Wednesday, December 31, 2008

Congratulations, Dame Wendy Hall!

ACM President Wendy Hall has been appointed Dame Commander of the Order of the British Empire (DBE) by Queen Elizabeth II. Announcement of this honor was made by Buckingham Palace as part of the 2009 New Year Honours list, and it will be bestowed later in the year. More information is availabile in the press release from the University of Southampton.

From all of us at ACM-W, congratulations!

Monday, December 22, 2008

Women at the Brazil National Database Conference

Another small – but surprisingly effective – awareness-raising initiative was taken during the 23th national database conference promoted by SBC. During the conference (October 2008), we decided to have a picture taken of all women present who are doing research in databases in Brazil. The pictures that follow show the overall group (teachers and students), as well as just the graduate students. The third picture is interesting in itself – it shows many amateur photographers (university faculty) who were recording this photographic event.

Though simple, this initiative had an immediate repercussion in many universities. Faculty and students present during the conference became immediately aware of “something happening”. Some of them talked to us to understand the need for such a picture, and have since offered to help.

Notice that there are many faculty and few graduate students. Though this is another example of the decreasing number of women, one must remember that faculty, once hired, remain in their universities for thirty years or more, while students will stay for 2 (MSc) to 4 or 5 years (PhD). Hence, one would expect less female students overall – given that some of the faculty, like myself, have been active for over 25 years.

This research domain is considered in Brazil one that has been able to attract a larger amount of women – and, from the pictures, that really looks like it. There are far more women in databases, software engineering and interface design, in Brazil, than in, for instance, computer architecture. One possible explanation is that work in databases requires extensive human interaction, and discussions with end-users. The same applies to software engineering or human-computer interaction. This would conform to the hypothesis that women are more attracted to careers where there are more opportunities for social contact. Another factor concerns role models – given that proportionately more women conduct research in databases, female graduate students might be more attracted to the field, to become faculty in the future. Whatever the reason, the fact remains – there are many women still interested in conducting research careers in databases in Brazil, and we welcome newcomers!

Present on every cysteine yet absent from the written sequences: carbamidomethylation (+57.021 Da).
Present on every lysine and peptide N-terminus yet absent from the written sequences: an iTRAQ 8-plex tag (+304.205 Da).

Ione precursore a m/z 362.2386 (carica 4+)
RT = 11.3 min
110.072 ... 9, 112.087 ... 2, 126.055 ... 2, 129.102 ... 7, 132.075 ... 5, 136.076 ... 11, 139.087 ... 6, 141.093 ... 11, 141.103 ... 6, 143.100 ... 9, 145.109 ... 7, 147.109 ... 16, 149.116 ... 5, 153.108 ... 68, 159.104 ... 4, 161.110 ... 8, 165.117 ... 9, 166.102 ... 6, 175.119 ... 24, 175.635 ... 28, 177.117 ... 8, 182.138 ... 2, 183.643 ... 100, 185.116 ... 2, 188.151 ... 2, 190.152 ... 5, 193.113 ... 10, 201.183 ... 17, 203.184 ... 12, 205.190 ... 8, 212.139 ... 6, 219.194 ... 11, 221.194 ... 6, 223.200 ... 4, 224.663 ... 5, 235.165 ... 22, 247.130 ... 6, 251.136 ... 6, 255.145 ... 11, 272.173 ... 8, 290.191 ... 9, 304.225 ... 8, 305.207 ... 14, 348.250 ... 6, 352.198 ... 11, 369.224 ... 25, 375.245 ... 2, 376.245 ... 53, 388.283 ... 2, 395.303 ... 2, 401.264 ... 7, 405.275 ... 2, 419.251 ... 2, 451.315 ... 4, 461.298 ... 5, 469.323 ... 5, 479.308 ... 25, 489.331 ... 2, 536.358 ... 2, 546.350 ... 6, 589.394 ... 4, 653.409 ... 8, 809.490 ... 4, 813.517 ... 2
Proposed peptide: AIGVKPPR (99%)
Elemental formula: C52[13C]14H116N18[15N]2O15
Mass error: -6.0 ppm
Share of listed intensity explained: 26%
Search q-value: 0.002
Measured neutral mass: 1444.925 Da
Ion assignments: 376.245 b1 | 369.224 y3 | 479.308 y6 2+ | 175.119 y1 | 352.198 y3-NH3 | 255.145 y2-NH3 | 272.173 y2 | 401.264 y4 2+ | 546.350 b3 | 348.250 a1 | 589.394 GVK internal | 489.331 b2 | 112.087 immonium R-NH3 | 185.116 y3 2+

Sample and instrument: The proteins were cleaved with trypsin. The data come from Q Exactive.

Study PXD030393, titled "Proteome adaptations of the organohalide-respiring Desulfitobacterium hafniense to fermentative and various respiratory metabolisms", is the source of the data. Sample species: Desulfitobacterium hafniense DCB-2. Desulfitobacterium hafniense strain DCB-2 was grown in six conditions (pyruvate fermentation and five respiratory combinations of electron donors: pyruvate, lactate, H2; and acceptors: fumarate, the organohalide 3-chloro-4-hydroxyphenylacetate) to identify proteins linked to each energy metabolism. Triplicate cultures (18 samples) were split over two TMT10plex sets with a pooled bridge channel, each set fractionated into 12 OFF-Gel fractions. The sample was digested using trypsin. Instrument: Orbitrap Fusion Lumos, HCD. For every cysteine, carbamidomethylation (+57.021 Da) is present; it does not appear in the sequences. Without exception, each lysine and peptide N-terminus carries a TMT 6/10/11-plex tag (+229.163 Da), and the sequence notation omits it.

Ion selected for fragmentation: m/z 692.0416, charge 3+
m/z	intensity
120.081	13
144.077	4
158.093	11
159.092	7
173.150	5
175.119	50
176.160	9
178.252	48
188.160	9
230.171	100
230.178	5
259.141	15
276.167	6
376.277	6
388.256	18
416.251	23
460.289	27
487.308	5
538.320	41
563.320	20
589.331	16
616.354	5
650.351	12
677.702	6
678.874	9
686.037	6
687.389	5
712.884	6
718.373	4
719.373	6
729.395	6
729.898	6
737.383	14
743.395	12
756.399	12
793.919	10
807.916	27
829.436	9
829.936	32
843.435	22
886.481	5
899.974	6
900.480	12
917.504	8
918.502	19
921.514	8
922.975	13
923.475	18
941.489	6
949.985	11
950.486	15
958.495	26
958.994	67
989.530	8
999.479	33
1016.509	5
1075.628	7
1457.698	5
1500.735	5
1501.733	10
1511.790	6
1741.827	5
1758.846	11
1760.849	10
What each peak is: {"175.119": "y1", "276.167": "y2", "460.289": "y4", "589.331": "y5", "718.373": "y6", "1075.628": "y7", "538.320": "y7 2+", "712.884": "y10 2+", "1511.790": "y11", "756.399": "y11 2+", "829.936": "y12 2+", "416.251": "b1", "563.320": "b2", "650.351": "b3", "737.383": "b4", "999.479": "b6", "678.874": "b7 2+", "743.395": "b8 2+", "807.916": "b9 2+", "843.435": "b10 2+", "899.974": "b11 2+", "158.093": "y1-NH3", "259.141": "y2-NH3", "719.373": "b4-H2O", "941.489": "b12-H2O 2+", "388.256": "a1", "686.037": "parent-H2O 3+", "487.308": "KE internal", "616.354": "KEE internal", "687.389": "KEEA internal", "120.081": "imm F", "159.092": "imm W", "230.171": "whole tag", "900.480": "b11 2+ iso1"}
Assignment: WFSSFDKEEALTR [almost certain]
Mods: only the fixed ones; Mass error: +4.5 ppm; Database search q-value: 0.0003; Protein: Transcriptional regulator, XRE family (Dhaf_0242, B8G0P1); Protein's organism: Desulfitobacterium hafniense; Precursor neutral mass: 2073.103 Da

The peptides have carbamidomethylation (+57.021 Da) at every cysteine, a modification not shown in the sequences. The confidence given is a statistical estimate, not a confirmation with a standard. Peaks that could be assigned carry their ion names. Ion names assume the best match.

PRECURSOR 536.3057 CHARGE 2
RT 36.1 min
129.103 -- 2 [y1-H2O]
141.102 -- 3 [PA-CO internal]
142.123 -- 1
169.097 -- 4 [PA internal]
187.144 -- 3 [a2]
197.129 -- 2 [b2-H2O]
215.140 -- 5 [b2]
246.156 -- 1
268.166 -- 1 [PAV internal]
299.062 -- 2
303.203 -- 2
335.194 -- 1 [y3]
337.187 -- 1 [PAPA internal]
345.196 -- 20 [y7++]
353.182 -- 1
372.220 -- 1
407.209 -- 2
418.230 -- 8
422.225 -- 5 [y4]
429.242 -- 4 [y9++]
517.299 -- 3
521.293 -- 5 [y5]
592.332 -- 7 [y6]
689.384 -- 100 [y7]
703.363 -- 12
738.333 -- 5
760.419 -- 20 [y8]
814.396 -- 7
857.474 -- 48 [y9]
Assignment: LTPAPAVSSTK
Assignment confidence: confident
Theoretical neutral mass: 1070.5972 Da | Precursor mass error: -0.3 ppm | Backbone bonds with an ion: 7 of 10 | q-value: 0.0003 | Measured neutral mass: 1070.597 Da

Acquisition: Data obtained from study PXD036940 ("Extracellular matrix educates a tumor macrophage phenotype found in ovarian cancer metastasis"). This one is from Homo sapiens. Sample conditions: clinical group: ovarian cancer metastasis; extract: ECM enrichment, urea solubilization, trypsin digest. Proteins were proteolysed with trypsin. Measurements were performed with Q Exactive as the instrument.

Wednesday, December 10, 2008

News From Brazil
Ambassador: Claudia Bauzer Medeiros – Institute of Computing, University of Campinas

Computer Science university teachers, in Brazil, are becoming increasingly conscious of the problem of the decreasing presence of women among undergraduate and even graduate students. As a result, a few initiatives are being organized. The first is the creation, in 2007, of an official event sponsored by the Brazilian Computer Society (Sociedade Brasileira de Computação) concerning issues surrounding Women in Information Technology (WIT). Interestingly enough, this event has attracted a large percentage of male participants, who are intrigued by this problem. The third WIT (WIT 2009) will take place in July, in the city of São Leopoldo, in the South of Brazil, being co-located with the SBC national conference.

All previous WIT (s) were also co-located with this conference, which is a very good decision, since it attracts every year over 2000 participants from all over Brazil. Hence, many people have become aware of the problem. Many of WIT participants are now actively promoting new initiatives to attract more women, and to raise the overall awareness about related issues.

One interesting initiative is to start a bimonthly column in a new electronic magazine, called SBC Horizons, to discuss opportunities and challenges for women in IT. SBC Horizons will be launched in December 2008, and is to be distributed to thousands of SBC student members. It will also be available on the Society´s Web site. I am the co-editor of this column, together with Prof. Sandra Fabbri from the Federal University at São Carlos. The magazine is geared towards undergraduate students, and covers matters related to job market, career opportunities, curriculum options and research challenges. Several subjects are also of interest to high school students who are considering career options. Hence, this column – called Bits, Bytes e Batom (bits, bytes and lipstick) will hopefully attract more girls to IT courses. We welcome suggestions for subjects and material to cover!